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You can search the entire site. or go to the recent opinions, or the chronological or subject indices. Horne v. Touhakis (8/14/2015) sp-7030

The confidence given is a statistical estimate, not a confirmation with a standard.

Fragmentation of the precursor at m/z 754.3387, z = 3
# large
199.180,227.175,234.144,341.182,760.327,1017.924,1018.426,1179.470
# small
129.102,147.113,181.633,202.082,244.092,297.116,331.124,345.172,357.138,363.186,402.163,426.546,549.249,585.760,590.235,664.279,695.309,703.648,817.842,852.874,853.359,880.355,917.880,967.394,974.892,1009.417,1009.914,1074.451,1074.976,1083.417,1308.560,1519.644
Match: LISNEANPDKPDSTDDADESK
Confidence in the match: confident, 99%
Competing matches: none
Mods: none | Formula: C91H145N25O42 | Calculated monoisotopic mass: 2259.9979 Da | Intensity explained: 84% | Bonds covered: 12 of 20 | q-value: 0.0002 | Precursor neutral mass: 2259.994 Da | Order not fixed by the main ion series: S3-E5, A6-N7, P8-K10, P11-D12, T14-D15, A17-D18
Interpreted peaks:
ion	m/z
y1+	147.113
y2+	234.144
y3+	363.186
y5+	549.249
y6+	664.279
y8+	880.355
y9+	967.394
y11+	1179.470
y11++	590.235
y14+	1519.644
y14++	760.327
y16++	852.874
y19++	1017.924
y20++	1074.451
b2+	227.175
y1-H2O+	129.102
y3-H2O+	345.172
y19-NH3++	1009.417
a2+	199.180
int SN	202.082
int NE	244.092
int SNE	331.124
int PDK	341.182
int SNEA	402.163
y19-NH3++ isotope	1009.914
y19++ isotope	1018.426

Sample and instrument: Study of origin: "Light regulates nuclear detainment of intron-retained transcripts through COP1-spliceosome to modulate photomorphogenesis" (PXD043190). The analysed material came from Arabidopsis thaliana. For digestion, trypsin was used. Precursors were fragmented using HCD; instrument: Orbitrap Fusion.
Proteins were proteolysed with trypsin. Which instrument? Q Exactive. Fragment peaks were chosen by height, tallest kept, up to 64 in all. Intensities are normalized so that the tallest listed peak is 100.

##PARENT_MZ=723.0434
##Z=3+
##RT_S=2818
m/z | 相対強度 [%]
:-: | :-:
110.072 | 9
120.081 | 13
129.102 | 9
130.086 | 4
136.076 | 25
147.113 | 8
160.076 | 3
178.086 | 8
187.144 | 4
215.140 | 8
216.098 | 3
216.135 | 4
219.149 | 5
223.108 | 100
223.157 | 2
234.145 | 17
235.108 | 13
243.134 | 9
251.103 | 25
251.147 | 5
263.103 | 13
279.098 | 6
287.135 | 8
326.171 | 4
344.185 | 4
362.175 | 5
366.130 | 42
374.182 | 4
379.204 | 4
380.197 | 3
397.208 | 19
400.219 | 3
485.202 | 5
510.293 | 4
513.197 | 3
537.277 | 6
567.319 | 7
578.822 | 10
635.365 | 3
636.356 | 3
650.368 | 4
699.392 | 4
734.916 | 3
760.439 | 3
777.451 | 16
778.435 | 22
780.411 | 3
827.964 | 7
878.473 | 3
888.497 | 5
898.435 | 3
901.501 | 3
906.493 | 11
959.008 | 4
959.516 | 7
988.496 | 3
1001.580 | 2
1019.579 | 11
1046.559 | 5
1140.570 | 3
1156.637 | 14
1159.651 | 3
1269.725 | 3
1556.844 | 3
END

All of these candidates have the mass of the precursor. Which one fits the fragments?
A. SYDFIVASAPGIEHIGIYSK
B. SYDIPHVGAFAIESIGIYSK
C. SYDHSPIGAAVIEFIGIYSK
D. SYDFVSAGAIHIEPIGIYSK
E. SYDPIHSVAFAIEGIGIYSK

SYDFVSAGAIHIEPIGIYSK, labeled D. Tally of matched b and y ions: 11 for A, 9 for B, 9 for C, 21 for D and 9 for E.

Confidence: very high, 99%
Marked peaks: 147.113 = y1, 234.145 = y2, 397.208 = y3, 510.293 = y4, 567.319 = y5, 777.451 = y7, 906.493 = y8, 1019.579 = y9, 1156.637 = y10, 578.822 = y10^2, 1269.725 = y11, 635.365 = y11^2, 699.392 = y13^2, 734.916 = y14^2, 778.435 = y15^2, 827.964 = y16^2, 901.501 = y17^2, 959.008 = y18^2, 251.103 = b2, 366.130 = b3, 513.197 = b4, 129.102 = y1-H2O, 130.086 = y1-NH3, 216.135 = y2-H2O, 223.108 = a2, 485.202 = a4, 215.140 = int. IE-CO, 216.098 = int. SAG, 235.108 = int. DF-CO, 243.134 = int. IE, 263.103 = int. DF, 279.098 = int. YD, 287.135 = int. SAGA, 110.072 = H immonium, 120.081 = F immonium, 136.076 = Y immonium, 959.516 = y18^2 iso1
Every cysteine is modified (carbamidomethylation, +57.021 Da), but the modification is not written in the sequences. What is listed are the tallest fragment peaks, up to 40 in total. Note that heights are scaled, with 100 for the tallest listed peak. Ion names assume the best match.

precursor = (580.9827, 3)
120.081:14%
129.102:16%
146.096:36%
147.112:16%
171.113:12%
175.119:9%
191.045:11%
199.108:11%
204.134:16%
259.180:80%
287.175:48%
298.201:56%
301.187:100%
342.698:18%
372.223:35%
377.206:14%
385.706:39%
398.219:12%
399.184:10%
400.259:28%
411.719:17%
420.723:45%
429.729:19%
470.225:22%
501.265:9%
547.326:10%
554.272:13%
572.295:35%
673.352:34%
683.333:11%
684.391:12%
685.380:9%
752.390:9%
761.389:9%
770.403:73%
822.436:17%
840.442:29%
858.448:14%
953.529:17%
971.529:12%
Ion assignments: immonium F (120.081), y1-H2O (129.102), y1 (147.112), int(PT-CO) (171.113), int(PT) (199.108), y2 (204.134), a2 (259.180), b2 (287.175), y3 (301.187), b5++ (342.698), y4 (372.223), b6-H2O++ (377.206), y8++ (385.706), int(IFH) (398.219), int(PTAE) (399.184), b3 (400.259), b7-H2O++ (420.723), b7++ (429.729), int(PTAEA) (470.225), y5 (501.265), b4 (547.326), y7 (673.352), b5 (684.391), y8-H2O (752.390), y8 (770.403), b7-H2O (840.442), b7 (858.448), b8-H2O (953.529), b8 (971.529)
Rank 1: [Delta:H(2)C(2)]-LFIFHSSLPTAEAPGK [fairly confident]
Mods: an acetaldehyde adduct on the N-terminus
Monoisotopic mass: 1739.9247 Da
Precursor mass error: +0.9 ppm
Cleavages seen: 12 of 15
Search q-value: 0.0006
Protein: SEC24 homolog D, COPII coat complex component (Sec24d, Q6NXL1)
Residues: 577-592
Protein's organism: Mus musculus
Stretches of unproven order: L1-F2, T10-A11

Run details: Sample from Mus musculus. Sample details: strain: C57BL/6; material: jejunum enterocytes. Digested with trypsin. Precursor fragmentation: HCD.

Notice: This opinion is subject to correction before publication in the PACIFIC REPORTER . Readers are requested to bring errors to the attention of the Clerk of the Appellate Courts, 303 K Street, Anchorage, Alaska 99501, phone (907) 264-0608, fax (907) 264-0878, email email@example.com. THE SUPREME COURT OF THE STATE OF ALASKA ) MARK HORNE, ) Supreme Court No. S-15337 ) Appellant, ) Superior Court No. 3AN-08-05233 CI ) v. ) O P I N I O N ) BELINDA TOUHAKIS, ) No. 7030 - August 14, 2015 ) Appellee. ) ) Appeal from the Superior Court of the State of Alaska, Third Judicial District, Anchorage, William F. Morse, Judge. Appearances: Mark Horne, pro se, Anchorage. No appearance by Appellee. Before: Fabe, Chief Justice, Winfree, Stowers, Maassen, and Bolger, Justices. BOLGER, Justice. I. INTRODUCTION A child support obligor asked the superior court to reduce his child support obligation to the legal minimum after several of his business ventures failed. During an evidentiary hearing, the obligor conceded that it would be fair to base his child support obligation on imputed income, and he estimated that he could earn a gross annual income of about $40,000 if he sought and obtained full-time employment. The superior court concluded that the obligor underestimated his earning potential, and the court imputed ----------------------- Page 2----------------------- income to the obligor at twice the obligor's income estimate. Because the court's findings were insufficient to allow us to review its imputed income determination, we vacate and remand. II. FACTS AND PROCEEDINGS Mark Horne and Belinda Touhakis were romantically involved for several years in the mid 2000s, though they never married and produced no biological children together. During their relationship, Touhakis adopted a daughter. When Horne and Touhakis ended their relationship, Horne requested custody and visitation rights as a 1 psychological parent; he simultaneously offered to provide child support. Touhakis initially opposed Horne's continued involvement in her daughter's life, but the parties eventually settled in 2009. Under the terms of the settlement, the parties agreed that Horne had established a psychological parent relationship with Touhakis's daughter and would have six-day-long visitation rights every 21 days. They also agreed that Horne would pay Touhakis $1,750 monthly in child support under Alaska Civil Rule 90.3. Horne is a self-employed entrepreneur, and several of his projects and investments began losing money shortly after the settlement. In his 2010-2012 tax filings, Horne reported adjusted gross losses of $87,731, $189,774, and $446,632. In 1 A psychological parent is: one who, on a day-to-day basis, through interaction, companionship, interplay, and mutuality, fulfills the child's psychological need for an adult. This adult becomes an essential focus of the child's life, for he is not only the source of the fulfillment of the child's physical needs, but also the source of his emotional and psychological needs. Carter v. Brodrick, 644 P.2d 850, 853 n.2 (Alaska 1982) (quoting Max F. Gruenberg, Jr. & Robert D. Mackey, A New Direction for Child Custody in Alaska , 6 U.C.L.A.-ALASKA L. REV . 34, 36 (1976)). -2- 7030 ----------------------- Page 3----------------------- late 2012 he asked the superior court to modify his child support obligation to the legal minimum of $50 per month.2 The court held an evidentiary hearing, where Horne was represented by counsel and Touhakis appeared pro se. Horne submitted his 2010-2012 tax returns, testified about his financial situation, and called his accountant to the stand to verify the accuracy of his tax returns. Horne testified that he had not held a traditional job in approximately 20 years but that in early 2000 he had earned about $35,000 as an operations manager for a stevedore company. He further testified that, in light of his recent financial difficulties, he had been "looking a little bit" for regular employment and estimated that he was capable of making $18-20 per hour, or about $40,000 per year. Touhakis cross-examined both Horne and his accountant but did not submit any evidence of her own. She did, however, indicate her belief that Horne could "do much more than [the minimum child support contributions]." The superior court granted Horne's motion in part. The court found that Horne's income had fallen severely - a material change of circumstance warranting a modification to his child support obligation. But the court was unwilling to reduce Horne's obligation to the statutory minimum, noting that "Horne cannot expect [his daughter] to finance his speculative ventures." Instead the court found that Horne "agreed to have income imputed to him" and based its modified child support order on 3 Although the court relied in part on Horne's testimony that he was his potential income. capable of earning $20 per hour in full-time employment, the court concluded that Horne "underestimate[d] the market value of his skills and experience" and was capable of earning "at least $40 per hour should he be inclined to work for another person or 2 See Alaska R. Civ. P. 90.3(c)(3). 3 See Alaska R. Civ. P. 90.3(a)(4). -3- 7030 ----------------------- Page 4----------------------- company." Based on this hourly wage, the court imputed a gross annual income of $83,200. The court set Horne's monthly child support obligation at $1,050. Horne filed a motion for reconsideration raising three claims of error. Horne argued that the superior court failed to provide sufficient factual findings to enable appellate review of its imputed income determination. He claimed that the child support modification was partially retroactive and that the court erred by using imputed income instead of actual income for the retroactive portion. And he contended that the court 4 and should have reduced his child support obligation to reflect Rule 90.3's health care 5 retirement deductions. The superior court summarily denied Horne's motion for reconsideration. Horne appeals, renewing the claims set forth in his motion for reconsideration. Touhakis has not participated in this appeal. III. STANDARD OF REVIEW 6 and "We review a modification of child support for abuse of discretion" "review factual findings regarding a party's income when awarding child support for 7 clear error." "Whether there are sufficient findings for informed appellate review is a 4 See Alaska R. Civ. P. 90.3(d). 5 See Alaska R. Civ. P. 90.3(a)(1)(B). 6 Childs v. Childs, 310 P.3d 955, 958 (Alaska 2013) (citing Swaney v. Granger, 297 P.3d 132, 136 (Alaska 2013)). 7 Williams v. Williams, 252 P.3d 998, 1005 (Alaska 2011) (citing Koller v. Reft , 71 P.3d 800, 804 (Alaska 2003)). -4- 7030 ----------------------- Page 5----------------------- 8 question of law." Interpretation of the civil rules is a question of law that we review de 9 novo. IV. DISCUSSION A. The Imputed Income Findings Were Insufficient To Allow Appellate Review. At the evidentiary hearing, Horne accepted the imposition of imputed income and suggested $40,000 per year - or about $20 per hour - as a fair estimate of his potential gross earnings. The superior court agreed that imputed income was appropriate but concluded that Horne "underestimate[d] the market value of his skills and experience." The court found that Horne had gained marketable entrepreneurial skills from his experiences running stevedoring and telecommunications businesses, buying and selling real estate, and investing in various businesses. The court further found that Horne was likely to earn "at least $40 per hour should he be inclined to work for another person or company" and imputed to him a gross annual income of $83,200. Horne argues that the modification order should be vacated because the court's factual findings were insufficient to enable appellate review on this issue. Rule 90.3(a)(4) provides: The court may calculate child support based on a determination of the potential income of a parent who voluntarily and unreasonably is unemployed or underemployed. . . . Potential income will be based upon the parent's work history, qualifications, and job opportunities. The court may also impute potential income from non- income or low income producing assets. 8 Hooper v. Hooper , 188 P.3d 681, 685 (Alaska 2008) (citing Borchgrevink v. Borchgrevink , 941 P.2d 132, 137 (Alaska 1997)). 9 Johnson v. Johnson , 239 P.3d 393, 406 (Alaska 2010) (citing Duffus v. Duffus , 72 P.3d 313, 316 (Alaska 2003)). -5- 7030 ----------------------- Page 6----------------------- Although "courts [have] broad discretion to impute income based on realistic estimates 10 of earning potential," the court's imputed income determination must be based on the four factors listed in the rule: the parent's work history, qualifications, job opportunities, and potential income from non-income or low-income producing assets.11 As a threshold matter, Horne appears to suggest that the superior court erred in relying on imputed income at all, given that it "did not make formal or detailed findings that . . . Horne was voluntarily underemployed/unemployed." But Horne not only inadequately briefed this argument but also agreed to have income imputed to him 12 at the evidentiary hearing on this matter. We therefore decline to consider this claim. Horne also argues that the superior court did "not adequately explain how it arrived at an imputed hourly wage of $40.00 per hour with any meaningful analysis of . . . work history, job qualifications, or available job opportunities" - three of the relevant factors under Rule 90.3. Horne notes that "the court did not cite any specific occupation or industry, or find that any jobs currently exist and are available to [him] at 10 Reilly v. Northrop , 314 P.3d 1206, 1217 (Alaska 2013) (quoting Beaudoin v. Beaudoin, 24 P.3d 523, 530 (Alaska 2001)) (internal quotation marks omitted). 11 See O'Connell v. Christenson, 75 P.3d 1037, 1041 (Alaska 2003). 12 See Alaska Fish & Wildlife Conservation Fund v. State, 347 P.3d 97, 104 n.33 (Alaska 2015) (finding waiver of inadequately briefed issue). Horne also claims the superior court retroactively modified his child support order and argues that the court should have used actual, not imputed, income for the retroactive portion of the modified order. But the modification order, which was effective the day after Horne's motion, was not retroactive. See Alaska R. Civ. P. 90.3(h)(2) ("A modification which is effective on or after the date that a motion for modification . . . is served on the opposing party is not considered a retroactive modification."); see also Kyte v. Stallings, 334 P.3d 697, 699- 700 (Alaska 2014) (applying Rule 90.3(h)(2)). Therefore this argument is without merit. -6- 7030 ----------------------- Page 7----------------------- this wage amount." And he compares his situation to O'Connell v. Christenson13 and other cases where we have held the superior court's findings insufficient to allow appellate review of an imputed income determination. In O'Connell we vacated a child support order which was based on an imputed income assessment that appeared untethered from the evidence presented to the 14 The obligor father claimed that his adjusted annual income was about superior court. $8,000, and he testified that he had worked as a commercial fisherman, had earned an associate's degree in the computer industry, and currently owned two businesses - a 15 computer business and a collection agency. But the court's imputed income determination was based on none of this evidence; instead, "[t]he court's starting point seems to have been that a person working at a fast food counter would earn $20,000 in a year" and that the father "was capable of doing work substantially more remunerative than that."16 We concluded that these findings were inadequate because it was "not clear that fast food employees [actually] receive $10 per hour, or that [the father was] physically capable of such work. Most importantly, it [was] not clear that employment opportunities exist[ed] . . . that would pay twice this figure to [the father]."17 Accordingly, we remanded for additional findings, authorizing the superior court to hold an additional evidentiary hearing if necessary or useful to further develop the record.18 13 75 P.3d 1037. 14 See id. at 1041. 15 Id. at 1040. 16 Id. at 1041. 17 Id. 18 Id. at 1041-42. -7- 7030 ----------------------- Page 8----------------------- Similarly, in Koller v. Reft we vacated a child support award and remanded for additional findings when the superior court "issued no findings explaining how it 19 arrived at the [imputed income] figure" it announced. The obligor father - a doctor - 20 The submitted wage statements showing a gross income of $78,396 at his last job. superior court "intuited that [the father] could make more than $84,000 as a physician in a town the size of Kodiak," and we noted that "[s]ome circumstantial evidence supported this intuition, such as the fact that [he] had previously received the employee 21 But though the superior of the year award and was made chief of staff at [a] hospital." court's intuitions were "understandable," we nevertheless held that there was "no evidentiary support for the court's finding that [the father's] income was in excess of $84,000."22 We suggested that on remand, valid evidentiary support might take the form of information "concerning the availability of jobs in the area, how much other similarly situated doctors earn, [the father's] historical earnings, and what [the father] actually earned."23 And in Barlow v. Thompson we vacated an imputed income determination in part because it was based on a single, insufficient data point: the obligor father's testimony that his last full-time job, from approximately one year earlier, had earned him 24 $15 per hour. The superior court master used this figure to find that the father was 19 71 P.3d 800, 805 (Alaska 2003). 20 Id. 21 Id. 22 Id. 23 Id. 24 221 P.3d 998, 1003 (Alaska 2009). -8- 7030 ----------------------- Page 9----------------------- capable of earning $31,200 yearly, based on a forty-hour work week, fifty-two weeks per 25 year. We held that the master's findings were inadequate to allow appellate review of the imputed income determination.26 We agree with Horne that the imputed income findings in the present case are analogous to the findings we found insufficient in O'Connell. Here, as in O'Connell, the superior court (1) started with an hourly wage, (2) doubled that wage based on a determination that the parent was capable of earning more, and (3) failed to make findings about the employment opportunities available that would provide this doubled 27 wage. Specifically, the superior court began with the $20 hourly wage suggested by Horne, doubled that wage based on the finding that Horne was "underestimat[ing] the 28 and did not suggest any specific jobs or market value of his skills and experience," fields where Horne might earn that wage. We cannot affirm the court's imputed income determination based on these findings. We note that the parties failed to provide evidence that would have allowed the superior court to make more detailed findings. The only relevant evidence before the court was Horne's current (negative) income, his position and salary from 2000, and his descriptions of his various businesses and investments. Horne presented little or no evidence about his educational background, the jobs he is currently qualified to undertake, or the typical salaries earned in those positions. And Touhakis introduced no evidence at all. The parties bear responsibility for this dearth of evidence. 25 Id. 26 See id. 27 Cf. O'Connell v. Christenson, 75 P.3d 1037, 1041 (Alaska 2003). 28 The superior court noted that "admittedly it is difficult to determine the value of [entrepreneurial] skills when trying to impute income." -9- 7030 ----------------------- Page 10----------------------- Nevertheless, the lack of specific findings in the child support modification order prevents us from determining whether the superior court's imputed income determination was clearly erroneous, and we must vacate the order and remand for 29 As we additional findings regarding the four factors enumerated in Rule 90.3(a)(4). noted in O'Connell, "[t]he court may find it useful to refer to the Alaska Department of 30 Labor wage statistics for guidance in determining the amount of income to impute." The court is authorized to hold a supplemental hearing if it believes such a hearing will be necessary or useful.31 B. Rule 90.3(a)(1)(B)'s Retirement Deduction Is Not Available When The Superior Court Relies On Imputed Income. Horne also claims that the superior court erred by failing to adjust his child support obligation to reflect the voluntary retirement contribution deduction of Rule 90.3(a)(1)(B). Although Horne admits that he "is not currently contributing to a retirement plan," he argues that "[i]f the [superior] court is going to guess at . . . Horne's potential income . . . , [it] should also [assume] that if he [were] an employee, and [were] 29 We also note that the superior court is not required to modify Horne's original child support order if it determines that the reduction in his income is merely "temporary." See Alaska R. Civ. P. 90.3 cmt. X.A. 30 75 P.3d at 1041; accord Reilly v. Northrop, 314 P.3d 1206, 1217-18 (Alaska 2013) ("The superior court ultimately agreed . . . that the average income of workers in 'construction and extraction occupations' in [the obligor's region] (as reported by the U.S. Department of Labor) was the best indicator of [the obligor's] potential income. . . . The court's approach is the type of approach we have instructed the superior courts to use when determining imputed income."). 31 Horne also notes that the superior court's modified child support order left the health care deduction "to be determined." See Alaska R. Civ. P. 90.3(d). On remand, Horne will have the opportunity to present the court with documentary evidence allowing it to calculate the appropriate deduction for his health insurance expenses. -10- 7030 ----------------------- Page 11----------------------- able to participate in [an] employer provided retirement plan, he would do so at the maximum allowed by this rule." 32 which we find contrary to Horne provides no legal support for this claim, the sound interpretation of Rule 90.3. The provision dealing with deductions for voluntary retirement plan contributions is housed under subsection (a)(1), which 33 concerns actual income. In contrast, subsection (a)(4), which concerns imputed income, contains no reference to deductions for retirement plan contributions. Nothing in the rule's plain language, structure, or commentary suggests that the voluntary retirement contribution provision of subsection (a)(1) should be applied to subsection (a)(4). Accordingly, the superior court did not err by rejecting Horne's request for this deduction. V. CONCLUSION We VACATE the modified child support order and REMAND the case for further proceedings consistent with this opinion. 32 Horne cites Miller v. Clough , but that case involved actual contributions to a voluntary retirement plan. See 165 P.3d 594, 603 (Alaska 2007). 33 See Alaska R. Civ. P. 90.3(a)(1)(B). -11- 7030